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Homes becoming unaffordable for FTBs

Homes becoming unaffordable for FTBs

Category: Mortgages

Updated: 29/04/2016
First Published: 29/04/2016

This article was correct at the time of publication. It is now over 6 months old so the content may be out of date.

While house price rises may be welcome for owners looking to build equity in their home, there's one kind of buyer for whom it definitely won't be – first-time buyers. Indeed, house prices are becoming increasingly unaffordable for this sector of the market, with research from Post Office Mortgages finding that more than a third of homes sold last year were in areas completely out of reach for new buyers.

Unaffordable aspirations

The figures show that 36% of all properties sold last year were in areas where the average home is unaffordable for those looking to take their first step on the property ladder, an occurrence driven by soaring house prices across the country – with many areas now being off-limits to wannabe homeowners.

It's a growing trend, too, and with the average house price having risen by 306% in the last 20 years, it's little wonder. By comparison, the average first-time buyer's (FTB's) income has increased by a lesser 159% over the same period, which means that a typical property is now worth more than five times the average FTB income.

There's clear variation across the country, too. Brighton, for example, was found to be one of the most unaffordable cities in the study: homes in this area have increased in value by 463% over the past 20 years and now stand at an average of £305,149, leaving homes in just 9% of the city's neighbourhoods within the average first-time buyer's budget.

At the other end of the scale, homes in Southampton appear to be relatively affordable, with average house prices at an average of £183,443 and 94% of neighbourhoods still within the typical FTB's reach.

The art of compromise

Given the difficulty many FTBs face in getting on the ladder, it seems that many are willing to compromise in order to take that first step, with 87% of those who bought their first home in the last year admitting they were forced to lower their expectations. This is compared with the 29% who had to compromise when they bought more than 20 years ago, highlighting the extent to which aspirations have had to be tempered.

These compromises include looking further afield for a new home, with 24% of new buyers having moved further away from local transport links than they'd planned, while 18% had to sacrifice living close to good schools. Others are changing their view of the features their first property has to contain, with gardens (for example) falling as a 'must-have' from 41% pre-1995 to 13% of those buying in the last year.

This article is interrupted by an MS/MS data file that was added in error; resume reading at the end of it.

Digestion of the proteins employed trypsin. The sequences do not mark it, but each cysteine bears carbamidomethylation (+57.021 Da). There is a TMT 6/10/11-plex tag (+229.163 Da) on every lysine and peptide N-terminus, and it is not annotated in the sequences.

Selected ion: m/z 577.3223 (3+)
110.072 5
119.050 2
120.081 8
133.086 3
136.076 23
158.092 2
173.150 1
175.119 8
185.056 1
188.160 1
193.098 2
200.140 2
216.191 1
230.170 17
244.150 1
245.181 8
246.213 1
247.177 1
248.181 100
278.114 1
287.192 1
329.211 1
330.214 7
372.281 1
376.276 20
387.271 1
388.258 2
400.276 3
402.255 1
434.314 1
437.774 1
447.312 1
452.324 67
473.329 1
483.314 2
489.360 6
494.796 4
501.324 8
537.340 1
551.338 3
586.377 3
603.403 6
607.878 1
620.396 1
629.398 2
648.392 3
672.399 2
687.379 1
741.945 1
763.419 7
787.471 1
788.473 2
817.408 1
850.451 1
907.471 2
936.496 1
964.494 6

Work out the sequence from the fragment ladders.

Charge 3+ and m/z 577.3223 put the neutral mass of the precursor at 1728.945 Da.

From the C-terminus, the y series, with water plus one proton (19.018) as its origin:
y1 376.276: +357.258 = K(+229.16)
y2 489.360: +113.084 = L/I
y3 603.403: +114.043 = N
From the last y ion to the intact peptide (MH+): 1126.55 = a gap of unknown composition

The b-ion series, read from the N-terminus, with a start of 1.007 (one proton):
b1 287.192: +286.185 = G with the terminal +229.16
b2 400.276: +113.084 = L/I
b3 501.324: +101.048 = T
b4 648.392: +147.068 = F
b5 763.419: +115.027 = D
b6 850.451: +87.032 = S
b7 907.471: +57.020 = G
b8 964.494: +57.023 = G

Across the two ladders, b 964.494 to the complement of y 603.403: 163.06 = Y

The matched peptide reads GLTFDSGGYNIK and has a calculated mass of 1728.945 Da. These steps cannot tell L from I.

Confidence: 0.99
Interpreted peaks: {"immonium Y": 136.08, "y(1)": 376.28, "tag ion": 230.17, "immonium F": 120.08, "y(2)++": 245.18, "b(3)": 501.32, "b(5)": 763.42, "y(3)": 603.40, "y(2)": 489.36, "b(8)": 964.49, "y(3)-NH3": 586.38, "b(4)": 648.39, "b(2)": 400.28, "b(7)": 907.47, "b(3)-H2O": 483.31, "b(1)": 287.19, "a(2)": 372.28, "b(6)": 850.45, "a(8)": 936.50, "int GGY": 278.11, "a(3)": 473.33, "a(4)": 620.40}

John Willcock, head of Mortgages at Post Office Money, said that the figures "highlight the challenges facing today's first-time buyers", with many cities becoming "unaffordable blackspots" for those looking to buy.

"Average property prices have gone far beyond the typical budget… Many would-be buyers are having to compromise on their housing needs in order to take that all-important first step onto the ladder," he said. "For some, this is a case of prioritising what is really essential in a home, but for others this means significant changes to their lifestyle. The earlier people start to plan and save for the future, the closer their housing reality is likely to be to their goal."

Make your dream a reality

Homes may be becoming unaffordable in some areas, but there are others where prices hopefully won't be too prohibitive – but either way, the key is to build as big a deposit as possible. Start by finding the right savings account to grow your fund, and remember to compare first-time buyer mortgages so you know the kind of repayments you'll have to contend with. Then, if you pick the right area and are perhaps willing to compromise, your new home could be more affordable than you think.

Disclaimer: Information is correct as of the date of publication (shown at the top of this article). Any products featured may be withdrawn by their provider or changed at any time.